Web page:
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Prison Memoirs

Account of Mohammad Sharifi Moqadam from Fashafuyeh Prison

Mohammad Sharifi Moqadam / Translation by Abdorrahman Boroumand Center
Abdorrahman Boroumand Center
June 24, 2019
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Yesterday morning when I was leaving the ward to go to visitation, I noticed a young adolescent in a corner of the corridor whom the duty officer had stopped and was talking to. In those few moments, I learned that his name was Nima and that he had recently been transferred to the ward. As the duty officer later recounted, “Nima was 16 years old and had been in detention for about two weeks; he had spent about 10 days in quarantine, and he had now been transferred to Hall 3”. “What were you telling Nima this morning?” I asked him. He responded: “First I got his info. Maybe the social workers can do something for him. Then I talked to him about pills, drugs, and offenses, and I mostly talked to him about sodomy. That’s all. I told him so that he would be careful. They really get tokids like that very quickly. And we work 24-48: We have a 24-hour shift then we’re off for 48 hours. I look after him myself on the days I’m here, but it’s a free for all the other two shifts.” Even though officers are not allowed to talk to us on the Warden’s orders, he is among the few officers who stays for a few minutes every time he brings our food rations, and we chat.

  • I don’t know whether you light a cigarette and smoke as you read this, or curse heaven and earth after every couple of sentences, like I do.

  • He says: “Just last night, the TV was showing the Head of the Judiciary Branch and the Head of the [Prisons] Organization at the Rehabilitation and Education Center, saying ‘thank God there are few [kids] here’.” I say: “I’m writing a piece on kids.” “Will it have any effect?” he asks. “[It might], it won’t be totally ineffective,” I respond.

  • Fashafuyeh Prison (Greater Tehran) is located in the hot and dry region of Hassanabad-e Qom. To be more precise, it’s a few kilometers from the airport and when prisoners are in the yard, they count the number of airplanes that fly over each day, to pass the time. From the Kahrizak subway station, you can get to the Prison taking a single taxi; and if you’re driving, as you’re on the Qom Highway, there is spot where you have to make a right to get to the airport; all you have to do is turn left and you’ll be able to see the Prison watchtowers.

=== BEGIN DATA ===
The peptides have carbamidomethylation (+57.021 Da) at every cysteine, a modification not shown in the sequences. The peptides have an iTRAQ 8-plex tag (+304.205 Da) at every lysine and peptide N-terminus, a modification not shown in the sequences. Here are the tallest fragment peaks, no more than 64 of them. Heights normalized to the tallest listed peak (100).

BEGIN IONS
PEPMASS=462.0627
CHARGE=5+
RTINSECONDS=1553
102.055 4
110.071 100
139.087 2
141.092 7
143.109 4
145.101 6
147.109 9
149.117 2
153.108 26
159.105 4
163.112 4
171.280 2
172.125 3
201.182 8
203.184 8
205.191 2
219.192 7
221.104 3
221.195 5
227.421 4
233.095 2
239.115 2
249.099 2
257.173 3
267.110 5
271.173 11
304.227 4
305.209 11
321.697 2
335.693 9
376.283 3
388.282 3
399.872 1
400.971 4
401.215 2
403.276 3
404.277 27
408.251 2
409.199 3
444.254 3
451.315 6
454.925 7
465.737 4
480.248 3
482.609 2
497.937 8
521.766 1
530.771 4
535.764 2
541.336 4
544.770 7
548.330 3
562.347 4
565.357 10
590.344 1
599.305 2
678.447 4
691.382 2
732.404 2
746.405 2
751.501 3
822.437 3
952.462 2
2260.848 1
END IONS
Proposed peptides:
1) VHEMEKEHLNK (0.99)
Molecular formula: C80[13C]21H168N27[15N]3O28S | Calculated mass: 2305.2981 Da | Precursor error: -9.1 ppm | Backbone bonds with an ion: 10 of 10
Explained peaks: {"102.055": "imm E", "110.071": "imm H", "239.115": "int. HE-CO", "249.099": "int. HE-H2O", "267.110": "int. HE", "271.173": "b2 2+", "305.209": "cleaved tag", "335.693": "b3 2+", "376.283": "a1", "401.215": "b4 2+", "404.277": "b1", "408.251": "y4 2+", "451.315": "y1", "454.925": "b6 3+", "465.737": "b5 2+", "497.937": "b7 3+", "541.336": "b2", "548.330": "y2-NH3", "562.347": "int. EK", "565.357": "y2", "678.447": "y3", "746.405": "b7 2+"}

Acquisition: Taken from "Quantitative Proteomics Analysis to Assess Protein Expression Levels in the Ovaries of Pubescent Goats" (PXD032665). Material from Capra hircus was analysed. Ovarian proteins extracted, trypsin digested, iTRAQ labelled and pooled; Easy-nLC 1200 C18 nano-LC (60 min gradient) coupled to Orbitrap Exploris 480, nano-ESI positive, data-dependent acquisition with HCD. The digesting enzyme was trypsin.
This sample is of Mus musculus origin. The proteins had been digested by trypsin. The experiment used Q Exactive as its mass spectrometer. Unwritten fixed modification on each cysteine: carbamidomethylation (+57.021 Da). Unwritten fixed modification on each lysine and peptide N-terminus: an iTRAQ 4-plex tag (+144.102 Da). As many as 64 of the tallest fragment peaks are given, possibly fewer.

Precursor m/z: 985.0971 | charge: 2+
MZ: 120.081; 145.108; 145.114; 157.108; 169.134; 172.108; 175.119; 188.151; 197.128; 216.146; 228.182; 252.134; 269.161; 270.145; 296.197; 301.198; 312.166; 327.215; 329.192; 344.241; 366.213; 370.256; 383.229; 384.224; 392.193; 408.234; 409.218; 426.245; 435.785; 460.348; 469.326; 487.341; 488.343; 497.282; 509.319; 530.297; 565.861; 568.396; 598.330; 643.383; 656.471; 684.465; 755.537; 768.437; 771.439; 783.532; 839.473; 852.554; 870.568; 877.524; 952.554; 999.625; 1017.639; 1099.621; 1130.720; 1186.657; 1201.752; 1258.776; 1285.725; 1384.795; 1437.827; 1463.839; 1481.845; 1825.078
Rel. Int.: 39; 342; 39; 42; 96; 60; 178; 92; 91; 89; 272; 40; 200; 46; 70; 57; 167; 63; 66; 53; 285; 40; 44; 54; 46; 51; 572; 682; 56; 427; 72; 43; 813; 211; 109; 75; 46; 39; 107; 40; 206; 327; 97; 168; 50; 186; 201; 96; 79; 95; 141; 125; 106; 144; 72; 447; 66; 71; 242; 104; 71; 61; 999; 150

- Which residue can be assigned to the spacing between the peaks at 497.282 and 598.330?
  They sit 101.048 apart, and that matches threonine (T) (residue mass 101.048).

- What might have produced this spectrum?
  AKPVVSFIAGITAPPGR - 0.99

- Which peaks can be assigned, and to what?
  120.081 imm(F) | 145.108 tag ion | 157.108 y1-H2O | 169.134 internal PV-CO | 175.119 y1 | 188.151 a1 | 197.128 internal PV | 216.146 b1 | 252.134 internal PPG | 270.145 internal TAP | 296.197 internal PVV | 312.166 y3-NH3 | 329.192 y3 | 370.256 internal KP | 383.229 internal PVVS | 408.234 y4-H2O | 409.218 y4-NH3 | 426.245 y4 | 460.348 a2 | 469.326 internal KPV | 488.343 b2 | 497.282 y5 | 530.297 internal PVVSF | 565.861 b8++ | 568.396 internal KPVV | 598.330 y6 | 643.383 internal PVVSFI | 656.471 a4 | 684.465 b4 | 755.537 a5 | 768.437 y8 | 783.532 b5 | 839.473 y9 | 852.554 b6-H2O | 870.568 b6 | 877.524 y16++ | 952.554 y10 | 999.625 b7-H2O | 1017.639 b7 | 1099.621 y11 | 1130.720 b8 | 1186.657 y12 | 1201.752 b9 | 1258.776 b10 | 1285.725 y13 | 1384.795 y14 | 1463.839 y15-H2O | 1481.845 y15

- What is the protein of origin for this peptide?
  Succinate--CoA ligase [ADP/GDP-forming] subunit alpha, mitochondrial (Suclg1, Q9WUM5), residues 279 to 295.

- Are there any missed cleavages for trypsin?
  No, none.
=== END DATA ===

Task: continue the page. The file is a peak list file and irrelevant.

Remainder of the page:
• The Prison has four active wings to house inmates, each wing containing about ten wards. Each ward is composed of 16 rooms (8 rooms to the right and 8 rooms to the left, each room having 5 three-level beds, for a total of 240 beds), 16 showers, and 18 toilets at the far end of the ward, where three or four are always used to do heroin and a number of them are out of service. Each ward usually has 500 people, which is more than twice the ward’s capacity. What is noticeable in most of these wards is the presence of adolescents. Even though the large number of young inmates has forced the Prison to establish three wards called “Adolescents Ward” in each wing (wards that are supposedly reserved for those born after 1997), there are individuals in these wards, known among the prisoners as the “butterflies ward”, ranging in age from 15 and 16 to 30 and 35.

  • A number of individuals under the age of 18 at Fashafuyeh Prison are Iranian children without birth certificates and Afghan children without identification papers; the lack of documentation for proof of age is the reason why they have been sent to Fashafuyeh instead of the Rehabilitation and Education Center. Adolescents who are incarcerated for the first time, are devastated by physical abuse, by being deprived of their freedom and being with their family and friends, and by being forced to live in a crowded place. These adolescents are forced to work without pay; they become drug addicts and are subjected to sexual abuse.

  • Cash flow from drugs in each ward is around 100 million Tumans per week. The drugs come into the ward in three ways: “Location”, which is a negligible amount and is dealt privately through the duty officer; “Anbari” (“storing”); this consists of drugs the prisoners swallow and carry in their stomach or hide it in their rectum and bring it either at the time of their arrest or when they’re on their way to court, which is also negligible. The majority of the drugs in prison are supplied in the “Partabi” (“projectile”) fashion: A package is thrown into the yard by prison officials at a specific time. The price of a package of drugs that is worth 5 million Tumans increases to 50 million Tumans once it’s thrown into the prison yard.

  • “It was about 3 o’clock in the morning when the altercation started. It was sharp objects and daggers that were hitting the bodies, and flasks and glass being thrown around. It lasted until around 4:30 AM. Nine people were taken to the infirmary. Over what? Over whether a young boy should spend the night in this room or in the other room.” For unmarried individuals, sexual intercourse with a woman costs 500 thousand Tumans each time: The prison cleric can introduce someone to the prisoner for temporary marriage or religious visitation. Also, some people have their own “Takpar” boy (a boy that stays with one person) in wards; they take on the boy’s expenses and the boy [belonging to that person] is respected.